Valley Of Death

Vietnam Vet On Movie Set

Of all the battles fought in Vietnam, the one fought in the Ia Drang River Valley in 1965 stands out as a pivotal moment that may have helped escalate the American involvement in that war.

"We Were Soldiers," a Mel Gibson movie about that battle, is now in U.S. theaters, telling the story of a colonel who took his men into what seemed an impossible situation and managed to lead them to a victory -- a victory he now believes led to the false impression that the U.S. could win the war in Vietnam.

The colonel -– now Gen. Hal Moore -- coached Gibson in the making of the movie. As a result, he and his men are experiencing what most Vietnam veterans never got: Appreciation for their heroic actions during battle.

Moore’s mission in November of 1965 was to carry out a new U.S. military strategy: using helicopters to transport hundreds of his Army Rangers to find the enemy. The battle was one of the most savage of the entire war. Later, the Americans renamed the valley the Valley of Death. You can see why in the movie, in which Moore is played by Gibson.

A few months after that bloody battle, Moore told CBS News' Dan Rather, "We hope to clean out this entire valley, get the VCs out of here and let the people come back here and live a normal life."

Moore, now a retired general just turned 80, has lost little of that bravado. And he remembers Ia Drang as if it were yesterday.

Just as his battalion was about to be over-run, Moore called in close air support, all of it depicted in vivid, scorched-earth detail in the movie. The bombs and the napalm and Moore’s men killed hundreds of Vietnamese soldiers.

Moore lost 79 men and had 121 wounded. None were missing.

"In two wars, proudest thing that I have accomplished, I brought back all my dead," Moore tells Rather. "Korea, Vietnam. And I promised my men that they’d come home. And if I went down, bring me home. And that was the pact between us."

Moore saw that as the duty of a commander.

Mel Gibson sees his duty as giving a different portrayal to Vietnam veterans that he believed "had suffered at the hands of Hollywood."

"Most of those [other novies] had focused on the very cynical view of that war," Gibson tells Rather. "And this, you know, I think, was not that, you know. It wasn't the drug-popping, baby-killing Lt. Fragging Whacko, you know."

Whatever one may think of that war, Gibson says, "it doesn’t change the fact that ordinary men and women had to go over there and deal with it. And had to sacrifice. Sometimes the ultimate sacrifice, just limbs, maybe, but all of them, for sure, have heart wounds and they haven’t been healed."

Moore honors his dead heroes every year in a ceremony at the Vietnam Wall with reporter Joe Galloway, who wrote a book with him about that battle in the Ia Drang Valley. The movie is based on their book.

"I was not a green kid," says Galloway, "but I never saw anything to match this battle during four tours in Vietnam, during a dozen other wars." He said he thought everyone there would die.

Galloway and Moore served as consultants on the film, made by Paramount, a sister company to CBS. They both say the battle scenes are realistic. Gibson, who never served in the military, received training from Army Rangers at Fort Benning.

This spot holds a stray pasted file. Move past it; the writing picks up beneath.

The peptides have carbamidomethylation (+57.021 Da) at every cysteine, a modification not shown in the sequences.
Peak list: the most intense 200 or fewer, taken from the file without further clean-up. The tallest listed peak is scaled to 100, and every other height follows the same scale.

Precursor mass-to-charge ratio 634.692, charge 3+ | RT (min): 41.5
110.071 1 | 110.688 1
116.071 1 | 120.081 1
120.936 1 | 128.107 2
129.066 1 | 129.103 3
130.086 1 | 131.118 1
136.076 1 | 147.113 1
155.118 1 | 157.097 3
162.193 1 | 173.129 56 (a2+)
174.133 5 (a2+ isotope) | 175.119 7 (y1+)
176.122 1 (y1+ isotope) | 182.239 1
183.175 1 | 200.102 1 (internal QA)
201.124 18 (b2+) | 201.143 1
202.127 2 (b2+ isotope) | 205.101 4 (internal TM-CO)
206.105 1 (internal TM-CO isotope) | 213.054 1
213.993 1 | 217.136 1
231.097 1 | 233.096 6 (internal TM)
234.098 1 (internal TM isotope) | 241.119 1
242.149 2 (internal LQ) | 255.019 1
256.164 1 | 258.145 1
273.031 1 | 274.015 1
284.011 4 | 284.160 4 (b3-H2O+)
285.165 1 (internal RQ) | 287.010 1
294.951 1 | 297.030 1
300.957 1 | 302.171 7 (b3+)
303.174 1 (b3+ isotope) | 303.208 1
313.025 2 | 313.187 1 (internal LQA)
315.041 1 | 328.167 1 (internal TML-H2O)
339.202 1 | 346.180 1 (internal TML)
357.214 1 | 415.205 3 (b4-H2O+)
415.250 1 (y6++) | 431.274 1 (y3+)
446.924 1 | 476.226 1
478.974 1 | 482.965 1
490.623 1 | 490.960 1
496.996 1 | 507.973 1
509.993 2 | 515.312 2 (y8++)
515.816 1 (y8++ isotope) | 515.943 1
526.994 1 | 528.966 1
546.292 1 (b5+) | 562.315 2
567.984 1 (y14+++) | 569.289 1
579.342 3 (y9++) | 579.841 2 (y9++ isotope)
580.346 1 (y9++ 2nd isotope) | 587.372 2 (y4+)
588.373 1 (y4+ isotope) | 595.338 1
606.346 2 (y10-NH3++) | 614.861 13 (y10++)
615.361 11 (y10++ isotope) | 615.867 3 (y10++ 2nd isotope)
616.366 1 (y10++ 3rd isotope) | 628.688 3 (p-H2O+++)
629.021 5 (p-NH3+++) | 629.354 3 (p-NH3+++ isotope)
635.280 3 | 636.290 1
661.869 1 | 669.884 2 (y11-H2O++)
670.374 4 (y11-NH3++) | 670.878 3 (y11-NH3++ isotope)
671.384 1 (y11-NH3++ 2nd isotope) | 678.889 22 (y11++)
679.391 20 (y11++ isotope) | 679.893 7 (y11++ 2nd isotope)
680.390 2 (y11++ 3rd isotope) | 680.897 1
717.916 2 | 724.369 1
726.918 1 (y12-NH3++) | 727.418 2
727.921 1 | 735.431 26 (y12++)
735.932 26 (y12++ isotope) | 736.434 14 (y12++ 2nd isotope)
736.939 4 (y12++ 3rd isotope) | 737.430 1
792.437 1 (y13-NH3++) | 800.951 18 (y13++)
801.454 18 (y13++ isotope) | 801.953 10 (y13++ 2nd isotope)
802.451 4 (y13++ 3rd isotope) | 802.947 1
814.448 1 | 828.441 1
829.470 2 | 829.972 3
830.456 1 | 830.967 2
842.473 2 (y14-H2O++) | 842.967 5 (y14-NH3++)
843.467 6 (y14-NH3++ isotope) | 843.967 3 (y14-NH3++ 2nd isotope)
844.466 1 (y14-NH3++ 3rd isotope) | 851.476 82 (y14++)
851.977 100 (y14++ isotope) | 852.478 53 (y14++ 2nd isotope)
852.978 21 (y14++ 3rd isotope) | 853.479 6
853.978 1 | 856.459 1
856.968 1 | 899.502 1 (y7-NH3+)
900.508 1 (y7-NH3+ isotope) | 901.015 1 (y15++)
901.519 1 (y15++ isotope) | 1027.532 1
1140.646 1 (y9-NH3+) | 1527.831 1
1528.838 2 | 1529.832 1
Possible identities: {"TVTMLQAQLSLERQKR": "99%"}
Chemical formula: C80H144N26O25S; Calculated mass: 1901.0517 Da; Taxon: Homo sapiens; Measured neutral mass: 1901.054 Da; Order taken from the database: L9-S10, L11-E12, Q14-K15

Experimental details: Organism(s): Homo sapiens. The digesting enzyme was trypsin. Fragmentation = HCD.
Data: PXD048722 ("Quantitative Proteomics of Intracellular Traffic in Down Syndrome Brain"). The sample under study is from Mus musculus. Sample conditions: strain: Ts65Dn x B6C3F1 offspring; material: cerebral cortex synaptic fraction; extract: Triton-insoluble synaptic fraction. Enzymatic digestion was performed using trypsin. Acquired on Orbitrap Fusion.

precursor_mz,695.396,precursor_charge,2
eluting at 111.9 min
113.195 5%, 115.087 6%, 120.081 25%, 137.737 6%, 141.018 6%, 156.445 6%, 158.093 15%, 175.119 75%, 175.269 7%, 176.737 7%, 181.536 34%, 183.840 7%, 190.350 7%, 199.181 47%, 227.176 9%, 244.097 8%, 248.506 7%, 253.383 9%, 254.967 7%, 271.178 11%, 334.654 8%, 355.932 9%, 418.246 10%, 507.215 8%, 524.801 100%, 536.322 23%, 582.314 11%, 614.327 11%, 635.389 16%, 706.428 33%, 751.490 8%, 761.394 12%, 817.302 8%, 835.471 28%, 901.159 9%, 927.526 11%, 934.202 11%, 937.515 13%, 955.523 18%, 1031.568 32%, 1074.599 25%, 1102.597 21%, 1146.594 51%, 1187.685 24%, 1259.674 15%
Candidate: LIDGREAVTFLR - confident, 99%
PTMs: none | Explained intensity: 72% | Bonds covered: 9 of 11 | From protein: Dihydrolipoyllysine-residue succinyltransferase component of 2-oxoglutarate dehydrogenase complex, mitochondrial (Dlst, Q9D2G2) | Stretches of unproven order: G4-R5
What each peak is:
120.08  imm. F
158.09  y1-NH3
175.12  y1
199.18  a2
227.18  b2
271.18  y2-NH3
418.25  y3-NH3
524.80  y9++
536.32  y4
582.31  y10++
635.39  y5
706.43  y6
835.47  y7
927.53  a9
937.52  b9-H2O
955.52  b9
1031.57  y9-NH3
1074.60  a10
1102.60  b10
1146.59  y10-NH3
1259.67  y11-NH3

Gibson says he remembers as a child watching his father, a veteran of World War II, shaking his head over U.S. involvement in Vietnam.

Gibson says he asked the same thing of Moore. "He said, 'You know, when you’re there,' he said, 'you’re not there for the flag. You’re not there for Mom or apple pie. You know, you’re primarily there for each other.' So it's a very personal thing, and it's a spiritual thing."

And, Gibson learned, a family thing.

"He’s a guy who regarded all his troopers as his children. Now, those were his sons he was out there with. And that he loved his boys and that’s why his guys loved him. And they would've jumped off a cliff for him. And, but the other thing is that he is a bad ass. And that’s who you want there."

But this tough-talking general admits he became very emotional during filming. "Brings back so many grim memories, memories of those great troopers," he says.

Gibson, who says he spent a lot of time with Moore, recalls one day when they went for a drive: "He took me to the graveyard in Fort Benning. And we'd stop at a stone. And this was one of his boys. This was like one of his sons, and I’m telling you, he stopped at a lot of stones."

The general, a Roman Catholic (as is Gibson), talks to his men. He says their spirit is still alive.

"I’m telling you, I was glad I had shades on, because I was like blubbering like a baby under there," Gibson recalls. "But it was -- he gave me a pretty good sense of the grave responsibility that he was laying on my feet. And it was kind of a charitable order to say, 'Don’t you mess, don’t you ever dishonor, my boys.'"

Before "We Were Soldiers" opened in theaters, Moore traveled to West Point, his alma mater, for a special screening. With him was Galloway, Gibson, co-stars Sam Elliott, Barry Pepper, and Chris Klein; Moore’s wife, Julie, and actress Madeleine Stowe, who plays her in the movie.

At least 2,000 cadets showed up to greet them. The general seemed pleased and honored, but about halfway through the film, he got up and walked away in the dark. Only the applause from the cadets after the movie coaxed him back to his chair, too moved to speak.

Moore was asked what younger Americans, who know very little about the Vietnam war, should know about this battle.

His reply: "The most important thing that Americans should know about this battle is, 'Hate war. Love the American warrior.' Got that?"